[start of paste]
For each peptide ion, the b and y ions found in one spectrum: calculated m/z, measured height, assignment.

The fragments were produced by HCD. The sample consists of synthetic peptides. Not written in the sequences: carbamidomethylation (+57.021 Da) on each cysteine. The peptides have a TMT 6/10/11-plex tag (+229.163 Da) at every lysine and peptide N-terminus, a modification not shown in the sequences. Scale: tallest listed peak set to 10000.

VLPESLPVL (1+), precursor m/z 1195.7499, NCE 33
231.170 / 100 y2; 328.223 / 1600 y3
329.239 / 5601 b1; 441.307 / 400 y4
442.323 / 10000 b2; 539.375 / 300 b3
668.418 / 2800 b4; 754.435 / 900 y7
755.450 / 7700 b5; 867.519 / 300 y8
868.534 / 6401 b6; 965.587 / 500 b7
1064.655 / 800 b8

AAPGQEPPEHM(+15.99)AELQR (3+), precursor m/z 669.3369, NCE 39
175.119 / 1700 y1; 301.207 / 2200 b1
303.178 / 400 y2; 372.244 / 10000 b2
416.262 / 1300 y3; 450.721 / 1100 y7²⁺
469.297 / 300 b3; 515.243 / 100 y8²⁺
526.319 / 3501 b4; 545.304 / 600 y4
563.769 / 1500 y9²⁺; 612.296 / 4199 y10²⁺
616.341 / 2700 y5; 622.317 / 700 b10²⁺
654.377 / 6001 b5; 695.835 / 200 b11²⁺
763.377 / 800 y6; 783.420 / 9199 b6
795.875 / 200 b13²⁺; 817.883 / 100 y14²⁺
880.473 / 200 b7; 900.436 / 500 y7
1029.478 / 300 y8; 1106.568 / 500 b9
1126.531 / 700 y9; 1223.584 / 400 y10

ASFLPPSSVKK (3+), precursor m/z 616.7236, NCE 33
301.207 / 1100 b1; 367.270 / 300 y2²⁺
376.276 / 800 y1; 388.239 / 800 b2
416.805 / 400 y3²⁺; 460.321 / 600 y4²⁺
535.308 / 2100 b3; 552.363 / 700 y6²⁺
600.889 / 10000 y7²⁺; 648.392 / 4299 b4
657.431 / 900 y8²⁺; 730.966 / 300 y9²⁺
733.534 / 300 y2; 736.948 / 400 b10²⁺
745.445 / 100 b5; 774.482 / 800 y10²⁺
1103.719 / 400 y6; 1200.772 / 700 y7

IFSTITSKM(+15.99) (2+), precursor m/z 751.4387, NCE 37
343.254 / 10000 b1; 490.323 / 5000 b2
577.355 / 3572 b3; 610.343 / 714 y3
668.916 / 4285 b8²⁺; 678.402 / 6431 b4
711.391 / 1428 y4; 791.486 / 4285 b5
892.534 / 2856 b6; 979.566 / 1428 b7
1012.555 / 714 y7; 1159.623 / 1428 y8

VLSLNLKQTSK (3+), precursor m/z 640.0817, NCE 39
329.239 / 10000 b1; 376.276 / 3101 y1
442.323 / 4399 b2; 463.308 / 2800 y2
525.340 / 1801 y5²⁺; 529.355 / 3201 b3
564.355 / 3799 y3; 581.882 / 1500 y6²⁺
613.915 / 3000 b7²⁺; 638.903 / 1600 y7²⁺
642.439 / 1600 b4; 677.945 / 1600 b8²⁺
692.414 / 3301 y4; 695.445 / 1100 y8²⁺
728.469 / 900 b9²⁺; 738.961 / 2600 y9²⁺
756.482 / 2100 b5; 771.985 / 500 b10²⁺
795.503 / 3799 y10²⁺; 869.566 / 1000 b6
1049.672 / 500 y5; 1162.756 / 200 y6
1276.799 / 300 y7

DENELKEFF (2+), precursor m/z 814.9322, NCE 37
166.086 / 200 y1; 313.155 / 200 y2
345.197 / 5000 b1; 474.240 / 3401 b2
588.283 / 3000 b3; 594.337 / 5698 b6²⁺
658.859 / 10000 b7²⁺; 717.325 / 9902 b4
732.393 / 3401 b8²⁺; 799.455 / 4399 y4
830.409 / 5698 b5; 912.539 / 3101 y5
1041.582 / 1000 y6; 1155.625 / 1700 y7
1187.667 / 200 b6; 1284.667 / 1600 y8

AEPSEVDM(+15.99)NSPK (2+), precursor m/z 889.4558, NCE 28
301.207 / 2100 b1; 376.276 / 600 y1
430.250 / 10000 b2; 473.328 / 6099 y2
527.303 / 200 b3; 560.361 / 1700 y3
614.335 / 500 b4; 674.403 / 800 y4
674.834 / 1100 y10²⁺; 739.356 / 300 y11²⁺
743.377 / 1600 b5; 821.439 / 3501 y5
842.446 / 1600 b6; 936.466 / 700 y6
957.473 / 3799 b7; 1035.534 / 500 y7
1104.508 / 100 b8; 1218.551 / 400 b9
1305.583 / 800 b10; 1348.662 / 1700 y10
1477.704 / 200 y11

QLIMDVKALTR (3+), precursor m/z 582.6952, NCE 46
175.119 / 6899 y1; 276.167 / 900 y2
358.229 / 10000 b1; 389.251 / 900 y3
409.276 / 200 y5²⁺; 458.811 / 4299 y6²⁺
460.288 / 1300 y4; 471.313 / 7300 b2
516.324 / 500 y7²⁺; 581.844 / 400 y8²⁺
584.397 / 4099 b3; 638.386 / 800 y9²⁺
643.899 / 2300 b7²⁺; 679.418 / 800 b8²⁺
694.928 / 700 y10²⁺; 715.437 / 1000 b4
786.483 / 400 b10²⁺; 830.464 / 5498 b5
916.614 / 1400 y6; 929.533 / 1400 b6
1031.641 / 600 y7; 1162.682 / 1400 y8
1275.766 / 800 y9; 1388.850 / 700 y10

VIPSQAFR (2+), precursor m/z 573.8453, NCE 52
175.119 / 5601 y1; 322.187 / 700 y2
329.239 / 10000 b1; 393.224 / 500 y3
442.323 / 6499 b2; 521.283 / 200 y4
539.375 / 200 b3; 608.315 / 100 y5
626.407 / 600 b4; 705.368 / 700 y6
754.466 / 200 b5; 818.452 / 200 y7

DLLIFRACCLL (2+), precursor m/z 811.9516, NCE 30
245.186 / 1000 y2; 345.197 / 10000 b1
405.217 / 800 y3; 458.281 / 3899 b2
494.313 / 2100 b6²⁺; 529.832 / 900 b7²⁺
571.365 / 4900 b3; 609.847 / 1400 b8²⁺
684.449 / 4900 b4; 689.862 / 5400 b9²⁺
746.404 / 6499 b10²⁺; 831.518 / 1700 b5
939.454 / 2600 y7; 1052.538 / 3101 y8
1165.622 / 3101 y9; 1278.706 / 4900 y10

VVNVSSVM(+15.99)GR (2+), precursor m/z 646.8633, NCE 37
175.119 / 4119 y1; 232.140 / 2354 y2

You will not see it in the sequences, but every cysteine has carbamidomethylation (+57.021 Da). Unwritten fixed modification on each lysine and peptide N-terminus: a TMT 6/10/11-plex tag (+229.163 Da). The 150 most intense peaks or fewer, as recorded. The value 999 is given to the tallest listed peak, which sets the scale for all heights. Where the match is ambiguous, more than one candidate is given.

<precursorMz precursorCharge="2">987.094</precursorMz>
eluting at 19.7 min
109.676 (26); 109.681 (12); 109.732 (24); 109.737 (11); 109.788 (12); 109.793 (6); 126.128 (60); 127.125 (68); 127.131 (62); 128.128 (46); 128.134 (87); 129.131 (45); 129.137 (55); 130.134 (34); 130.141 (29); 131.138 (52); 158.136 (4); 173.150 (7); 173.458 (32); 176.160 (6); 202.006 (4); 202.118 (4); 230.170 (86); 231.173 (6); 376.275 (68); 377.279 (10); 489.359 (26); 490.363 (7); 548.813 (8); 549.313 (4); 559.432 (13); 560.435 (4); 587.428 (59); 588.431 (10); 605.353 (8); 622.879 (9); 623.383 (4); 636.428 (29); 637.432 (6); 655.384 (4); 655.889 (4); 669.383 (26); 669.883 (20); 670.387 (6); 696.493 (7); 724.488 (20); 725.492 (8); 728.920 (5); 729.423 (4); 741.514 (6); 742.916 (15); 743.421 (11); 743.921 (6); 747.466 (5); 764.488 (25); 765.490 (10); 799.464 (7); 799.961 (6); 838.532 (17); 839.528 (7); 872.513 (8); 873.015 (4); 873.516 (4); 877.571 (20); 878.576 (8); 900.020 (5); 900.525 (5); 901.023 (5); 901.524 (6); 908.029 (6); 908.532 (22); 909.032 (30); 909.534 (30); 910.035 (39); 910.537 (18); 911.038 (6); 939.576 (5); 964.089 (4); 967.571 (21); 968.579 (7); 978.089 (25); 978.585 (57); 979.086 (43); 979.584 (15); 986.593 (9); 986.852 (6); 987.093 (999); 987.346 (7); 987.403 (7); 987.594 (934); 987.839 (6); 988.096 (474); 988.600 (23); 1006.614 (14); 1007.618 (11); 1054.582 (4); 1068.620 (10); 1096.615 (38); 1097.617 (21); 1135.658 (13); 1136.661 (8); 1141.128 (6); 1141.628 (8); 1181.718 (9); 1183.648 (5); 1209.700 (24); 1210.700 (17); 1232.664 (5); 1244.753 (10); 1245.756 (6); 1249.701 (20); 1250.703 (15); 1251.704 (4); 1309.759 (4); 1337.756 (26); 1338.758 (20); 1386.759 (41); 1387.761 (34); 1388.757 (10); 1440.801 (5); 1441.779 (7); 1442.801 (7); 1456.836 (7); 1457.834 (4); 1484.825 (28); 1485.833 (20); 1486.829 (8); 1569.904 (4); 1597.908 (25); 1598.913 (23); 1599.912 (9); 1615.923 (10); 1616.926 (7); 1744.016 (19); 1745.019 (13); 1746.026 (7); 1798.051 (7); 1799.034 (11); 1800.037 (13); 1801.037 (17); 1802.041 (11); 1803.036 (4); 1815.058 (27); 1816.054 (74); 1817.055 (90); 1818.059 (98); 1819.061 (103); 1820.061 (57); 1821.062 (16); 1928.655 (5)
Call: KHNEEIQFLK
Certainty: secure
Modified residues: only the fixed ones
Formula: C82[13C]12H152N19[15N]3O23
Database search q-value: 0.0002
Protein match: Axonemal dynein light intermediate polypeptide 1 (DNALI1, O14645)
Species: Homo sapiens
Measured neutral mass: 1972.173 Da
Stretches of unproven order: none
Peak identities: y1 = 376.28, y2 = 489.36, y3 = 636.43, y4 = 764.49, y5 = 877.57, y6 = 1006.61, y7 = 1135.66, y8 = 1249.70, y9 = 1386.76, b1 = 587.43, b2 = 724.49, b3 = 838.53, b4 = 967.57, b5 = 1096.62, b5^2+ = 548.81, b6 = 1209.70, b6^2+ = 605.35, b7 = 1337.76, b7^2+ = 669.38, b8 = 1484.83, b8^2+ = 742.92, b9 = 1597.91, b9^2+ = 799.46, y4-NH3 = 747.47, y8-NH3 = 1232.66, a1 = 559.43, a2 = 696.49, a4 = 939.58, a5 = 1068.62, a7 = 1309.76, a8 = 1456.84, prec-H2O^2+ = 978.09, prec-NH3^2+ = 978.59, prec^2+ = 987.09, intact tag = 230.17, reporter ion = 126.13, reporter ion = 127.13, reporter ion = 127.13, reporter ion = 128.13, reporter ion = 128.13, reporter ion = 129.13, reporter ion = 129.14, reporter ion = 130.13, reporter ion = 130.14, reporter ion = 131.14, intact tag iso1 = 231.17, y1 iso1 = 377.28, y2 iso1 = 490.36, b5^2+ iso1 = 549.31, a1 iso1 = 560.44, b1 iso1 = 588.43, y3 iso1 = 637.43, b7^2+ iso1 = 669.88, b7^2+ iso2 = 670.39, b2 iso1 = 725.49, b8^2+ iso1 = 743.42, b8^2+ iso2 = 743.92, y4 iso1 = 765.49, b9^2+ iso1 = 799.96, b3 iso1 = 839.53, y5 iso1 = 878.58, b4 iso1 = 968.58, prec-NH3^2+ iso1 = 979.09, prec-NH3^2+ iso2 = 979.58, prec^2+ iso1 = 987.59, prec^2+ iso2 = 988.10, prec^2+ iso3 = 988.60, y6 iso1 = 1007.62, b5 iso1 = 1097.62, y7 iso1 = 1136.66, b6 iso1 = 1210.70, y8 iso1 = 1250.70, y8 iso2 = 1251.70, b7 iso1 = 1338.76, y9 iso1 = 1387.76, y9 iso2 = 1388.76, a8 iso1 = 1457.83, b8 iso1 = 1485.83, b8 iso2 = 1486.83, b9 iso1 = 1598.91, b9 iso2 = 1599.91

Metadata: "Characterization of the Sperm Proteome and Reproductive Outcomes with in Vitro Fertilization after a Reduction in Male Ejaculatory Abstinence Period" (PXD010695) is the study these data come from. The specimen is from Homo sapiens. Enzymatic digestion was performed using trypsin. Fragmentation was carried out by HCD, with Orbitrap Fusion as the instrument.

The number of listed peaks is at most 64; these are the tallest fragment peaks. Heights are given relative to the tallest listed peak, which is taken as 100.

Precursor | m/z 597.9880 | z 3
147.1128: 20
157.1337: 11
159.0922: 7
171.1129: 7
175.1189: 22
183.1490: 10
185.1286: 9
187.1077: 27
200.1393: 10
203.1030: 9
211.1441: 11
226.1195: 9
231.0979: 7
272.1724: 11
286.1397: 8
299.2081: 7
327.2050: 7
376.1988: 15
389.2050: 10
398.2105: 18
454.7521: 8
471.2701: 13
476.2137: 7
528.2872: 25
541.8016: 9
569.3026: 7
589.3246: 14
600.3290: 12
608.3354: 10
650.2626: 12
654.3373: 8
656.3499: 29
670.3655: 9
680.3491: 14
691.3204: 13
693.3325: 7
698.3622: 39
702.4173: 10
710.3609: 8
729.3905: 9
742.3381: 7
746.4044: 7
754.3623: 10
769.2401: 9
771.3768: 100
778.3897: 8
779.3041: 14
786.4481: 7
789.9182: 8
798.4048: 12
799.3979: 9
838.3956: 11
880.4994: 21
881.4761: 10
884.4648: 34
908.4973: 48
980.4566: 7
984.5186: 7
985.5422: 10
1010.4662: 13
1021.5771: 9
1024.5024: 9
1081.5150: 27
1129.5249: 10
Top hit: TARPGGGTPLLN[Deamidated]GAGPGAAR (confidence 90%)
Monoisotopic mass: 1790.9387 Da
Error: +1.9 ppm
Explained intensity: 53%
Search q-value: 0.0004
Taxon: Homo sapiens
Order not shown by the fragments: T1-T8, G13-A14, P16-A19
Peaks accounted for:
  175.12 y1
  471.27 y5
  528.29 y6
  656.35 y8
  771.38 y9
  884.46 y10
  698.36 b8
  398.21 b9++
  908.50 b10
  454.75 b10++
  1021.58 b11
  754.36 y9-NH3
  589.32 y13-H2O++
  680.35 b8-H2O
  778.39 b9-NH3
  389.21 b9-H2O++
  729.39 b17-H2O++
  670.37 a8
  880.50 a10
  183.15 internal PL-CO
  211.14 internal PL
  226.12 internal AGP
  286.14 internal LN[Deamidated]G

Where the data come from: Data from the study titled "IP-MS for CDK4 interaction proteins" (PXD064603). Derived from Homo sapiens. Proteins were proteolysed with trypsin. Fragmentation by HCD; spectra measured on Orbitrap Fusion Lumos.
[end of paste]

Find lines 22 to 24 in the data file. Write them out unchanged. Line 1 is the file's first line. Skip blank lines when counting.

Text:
880.473 / 200 b7; 900.436 / 500 y7
1029.478 / 300 y8; 1106.568 / 500 b9
1126.531 / 700 y9; 1223.584 / 400 y10